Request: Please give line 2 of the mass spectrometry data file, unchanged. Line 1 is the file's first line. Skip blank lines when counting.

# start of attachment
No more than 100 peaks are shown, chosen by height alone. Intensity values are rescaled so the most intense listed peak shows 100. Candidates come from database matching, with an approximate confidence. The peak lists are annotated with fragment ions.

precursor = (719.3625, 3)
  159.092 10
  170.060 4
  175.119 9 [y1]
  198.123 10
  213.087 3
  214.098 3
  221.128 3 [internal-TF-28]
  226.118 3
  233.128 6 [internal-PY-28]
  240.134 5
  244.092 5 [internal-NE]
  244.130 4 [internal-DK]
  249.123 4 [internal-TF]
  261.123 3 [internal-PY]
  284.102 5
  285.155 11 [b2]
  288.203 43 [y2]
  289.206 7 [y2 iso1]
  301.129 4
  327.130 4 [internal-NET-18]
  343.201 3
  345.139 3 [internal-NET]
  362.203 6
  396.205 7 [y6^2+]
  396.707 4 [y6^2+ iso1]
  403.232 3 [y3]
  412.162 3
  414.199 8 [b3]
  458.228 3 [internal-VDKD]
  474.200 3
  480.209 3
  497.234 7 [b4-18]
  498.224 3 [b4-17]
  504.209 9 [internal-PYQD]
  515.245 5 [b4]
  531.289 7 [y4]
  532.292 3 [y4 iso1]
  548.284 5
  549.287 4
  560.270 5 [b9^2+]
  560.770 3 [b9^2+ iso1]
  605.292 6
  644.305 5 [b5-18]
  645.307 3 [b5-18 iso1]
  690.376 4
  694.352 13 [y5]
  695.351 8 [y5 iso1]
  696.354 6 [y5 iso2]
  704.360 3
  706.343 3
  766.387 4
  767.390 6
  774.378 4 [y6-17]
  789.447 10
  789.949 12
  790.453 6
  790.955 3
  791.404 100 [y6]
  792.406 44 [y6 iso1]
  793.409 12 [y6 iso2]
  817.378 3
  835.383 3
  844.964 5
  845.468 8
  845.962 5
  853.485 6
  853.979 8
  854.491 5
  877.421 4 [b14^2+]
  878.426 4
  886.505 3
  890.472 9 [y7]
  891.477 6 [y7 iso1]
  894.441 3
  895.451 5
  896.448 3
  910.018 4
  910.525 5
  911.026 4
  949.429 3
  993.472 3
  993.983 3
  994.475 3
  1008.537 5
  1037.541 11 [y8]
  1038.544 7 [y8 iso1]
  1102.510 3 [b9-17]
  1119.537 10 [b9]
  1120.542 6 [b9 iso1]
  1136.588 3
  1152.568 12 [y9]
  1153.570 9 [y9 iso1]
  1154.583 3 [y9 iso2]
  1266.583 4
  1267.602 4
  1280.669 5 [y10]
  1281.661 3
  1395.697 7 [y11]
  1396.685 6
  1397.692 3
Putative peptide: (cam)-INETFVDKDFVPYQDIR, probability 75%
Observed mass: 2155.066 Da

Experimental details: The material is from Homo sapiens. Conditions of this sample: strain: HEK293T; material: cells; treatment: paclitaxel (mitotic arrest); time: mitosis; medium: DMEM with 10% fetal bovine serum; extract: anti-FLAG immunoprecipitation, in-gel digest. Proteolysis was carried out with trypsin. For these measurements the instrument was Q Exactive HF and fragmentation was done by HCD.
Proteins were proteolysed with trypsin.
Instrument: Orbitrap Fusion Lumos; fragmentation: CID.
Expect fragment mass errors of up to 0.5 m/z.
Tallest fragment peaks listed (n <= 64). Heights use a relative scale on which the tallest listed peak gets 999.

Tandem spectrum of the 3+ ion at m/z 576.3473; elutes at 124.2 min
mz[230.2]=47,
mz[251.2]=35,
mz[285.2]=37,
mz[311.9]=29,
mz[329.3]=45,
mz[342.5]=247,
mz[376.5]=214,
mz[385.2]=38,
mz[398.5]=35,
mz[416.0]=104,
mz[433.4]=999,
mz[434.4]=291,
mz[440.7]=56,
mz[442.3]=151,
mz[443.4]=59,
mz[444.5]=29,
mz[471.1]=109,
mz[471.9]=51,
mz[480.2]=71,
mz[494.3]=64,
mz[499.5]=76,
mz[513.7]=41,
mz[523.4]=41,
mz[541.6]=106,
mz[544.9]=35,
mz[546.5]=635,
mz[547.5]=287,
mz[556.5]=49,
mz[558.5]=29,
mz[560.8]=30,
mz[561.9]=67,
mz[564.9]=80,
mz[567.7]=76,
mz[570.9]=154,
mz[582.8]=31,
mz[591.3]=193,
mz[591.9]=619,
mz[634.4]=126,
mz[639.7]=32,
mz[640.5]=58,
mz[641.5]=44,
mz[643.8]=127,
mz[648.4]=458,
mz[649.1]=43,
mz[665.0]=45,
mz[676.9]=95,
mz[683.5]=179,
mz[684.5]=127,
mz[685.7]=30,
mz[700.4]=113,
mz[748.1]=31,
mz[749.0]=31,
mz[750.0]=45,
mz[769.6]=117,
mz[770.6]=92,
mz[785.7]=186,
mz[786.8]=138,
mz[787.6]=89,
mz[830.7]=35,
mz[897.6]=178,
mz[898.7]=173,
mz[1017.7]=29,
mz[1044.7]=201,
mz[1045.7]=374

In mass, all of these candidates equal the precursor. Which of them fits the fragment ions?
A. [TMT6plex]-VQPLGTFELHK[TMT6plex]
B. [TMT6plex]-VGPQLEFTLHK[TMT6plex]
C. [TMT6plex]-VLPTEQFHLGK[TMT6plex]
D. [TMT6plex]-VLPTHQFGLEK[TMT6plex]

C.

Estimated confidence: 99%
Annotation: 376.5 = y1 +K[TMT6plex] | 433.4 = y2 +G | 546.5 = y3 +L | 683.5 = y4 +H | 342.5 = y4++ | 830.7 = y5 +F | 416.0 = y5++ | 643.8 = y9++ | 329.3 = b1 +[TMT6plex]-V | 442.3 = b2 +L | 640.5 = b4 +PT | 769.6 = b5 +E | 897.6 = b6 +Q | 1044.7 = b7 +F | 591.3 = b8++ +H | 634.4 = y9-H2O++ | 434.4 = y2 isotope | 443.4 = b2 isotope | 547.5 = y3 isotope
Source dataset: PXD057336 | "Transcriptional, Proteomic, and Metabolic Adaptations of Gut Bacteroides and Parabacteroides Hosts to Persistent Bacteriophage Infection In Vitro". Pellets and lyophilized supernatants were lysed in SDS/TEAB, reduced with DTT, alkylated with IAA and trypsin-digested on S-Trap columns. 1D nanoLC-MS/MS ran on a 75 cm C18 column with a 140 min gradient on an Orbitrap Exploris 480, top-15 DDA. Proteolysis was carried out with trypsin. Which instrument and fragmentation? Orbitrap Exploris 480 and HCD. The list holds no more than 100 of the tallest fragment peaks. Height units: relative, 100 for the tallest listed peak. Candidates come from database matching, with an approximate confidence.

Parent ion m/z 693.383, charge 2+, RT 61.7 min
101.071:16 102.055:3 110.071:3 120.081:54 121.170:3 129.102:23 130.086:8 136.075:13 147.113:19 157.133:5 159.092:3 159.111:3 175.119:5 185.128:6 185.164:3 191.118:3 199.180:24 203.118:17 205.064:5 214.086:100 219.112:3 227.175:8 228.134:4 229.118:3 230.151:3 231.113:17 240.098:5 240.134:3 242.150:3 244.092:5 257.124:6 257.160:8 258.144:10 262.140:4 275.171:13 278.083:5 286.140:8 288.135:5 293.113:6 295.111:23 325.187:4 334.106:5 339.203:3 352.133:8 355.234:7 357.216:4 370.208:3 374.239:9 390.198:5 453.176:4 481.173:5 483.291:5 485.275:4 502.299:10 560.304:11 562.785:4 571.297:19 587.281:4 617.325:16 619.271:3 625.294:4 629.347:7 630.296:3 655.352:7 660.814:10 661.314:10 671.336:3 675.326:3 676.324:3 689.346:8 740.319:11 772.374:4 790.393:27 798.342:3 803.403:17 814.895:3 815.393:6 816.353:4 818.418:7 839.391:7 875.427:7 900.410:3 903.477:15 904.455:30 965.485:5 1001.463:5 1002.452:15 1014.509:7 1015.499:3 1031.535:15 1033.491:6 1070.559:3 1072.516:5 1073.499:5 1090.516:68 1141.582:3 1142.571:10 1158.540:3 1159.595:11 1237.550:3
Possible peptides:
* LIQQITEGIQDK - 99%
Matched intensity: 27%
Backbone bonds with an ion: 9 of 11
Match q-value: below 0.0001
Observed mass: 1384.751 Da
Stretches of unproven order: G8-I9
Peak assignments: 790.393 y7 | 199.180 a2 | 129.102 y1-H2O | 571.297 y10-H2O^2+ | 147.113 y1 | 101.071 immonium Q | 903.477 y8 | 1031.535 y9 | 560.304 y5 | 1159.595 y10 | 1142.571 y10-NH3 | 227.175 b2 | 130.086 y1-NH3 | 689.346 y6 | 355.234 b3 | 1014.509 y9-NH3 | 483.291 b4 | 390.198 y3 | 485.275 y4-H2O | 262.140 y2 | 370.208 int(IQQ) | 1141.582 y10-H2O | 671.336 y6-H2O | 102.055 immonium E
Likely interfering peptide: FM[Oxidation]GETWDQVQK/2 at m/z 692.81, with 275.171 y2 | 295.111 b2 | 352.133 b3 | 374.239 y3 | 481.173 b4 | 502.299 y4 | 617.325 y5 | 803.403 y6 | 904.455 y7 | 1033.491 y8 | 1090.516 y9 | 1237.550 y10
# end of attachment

precursor = (719.3625, 3)